Gibson’s 1930 catalog described the TB-2, the highest-priced non-Mastertone tenor banjo offered by the company at the time, as “a real ‘pal’ for the banjo lover”, providing “a snappy, brilliant tone, powerful volume, reliable trueness and a world of ‘good looks'”. The style 2 of the 1930s was, like style 11, a lower-priced model which dressed itself up through the use of a pearloid fingerboard and peghead overlay with stenciled designs. Unlike style 11, however, style 2 limited its pearloid veneers to the neck; the resonator was walnut with single white binding on both edges. The hardware was nickel-plated. Style 2 banjos were not Mastertones and had no true tone ring, but did have the same three-ply maple rim and one-piece flange as the Mastertone models of the period.
#9691-22 (see Gibson banjo serial numbers vs. factory order numbers) dates to 1930 and was found in York, Pennsylvania in the 1970s. A business card for Warren Dean’s Banjo, Mandolin, and Guitar Orchestra was in the case pocket and the banjo was also accompanied by sheet music written by Dean. This banjo is believed to be the one formerly owned by Miss Helen Knighton, pictured above with a TB-2 in a 1933 photograph with Dean’s ensemble.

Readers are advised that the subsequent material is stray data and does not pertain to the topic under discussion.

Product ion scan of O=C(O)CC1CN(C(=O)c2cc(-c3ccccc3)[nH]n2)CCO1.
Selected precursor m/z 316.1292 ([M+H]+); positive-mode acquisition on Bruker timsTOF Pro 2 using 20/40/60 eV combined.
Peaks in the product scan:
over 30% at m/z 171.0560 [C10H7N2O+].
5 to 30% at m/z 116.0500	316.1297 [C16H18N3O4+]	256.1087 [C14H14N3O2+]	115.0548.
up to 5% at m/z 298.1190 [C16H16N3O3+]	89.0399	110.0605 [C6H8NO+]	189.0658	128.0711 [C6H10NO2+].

#9691-22 has been converted with a five-string neck by Randy Stewart and a Janzegar flathead tone ring and is now owned by Joan Eliyesil of the Harvard, Massachusetts-based bluegrass band Still River.
Photos courtesy of Joan Eliyesil.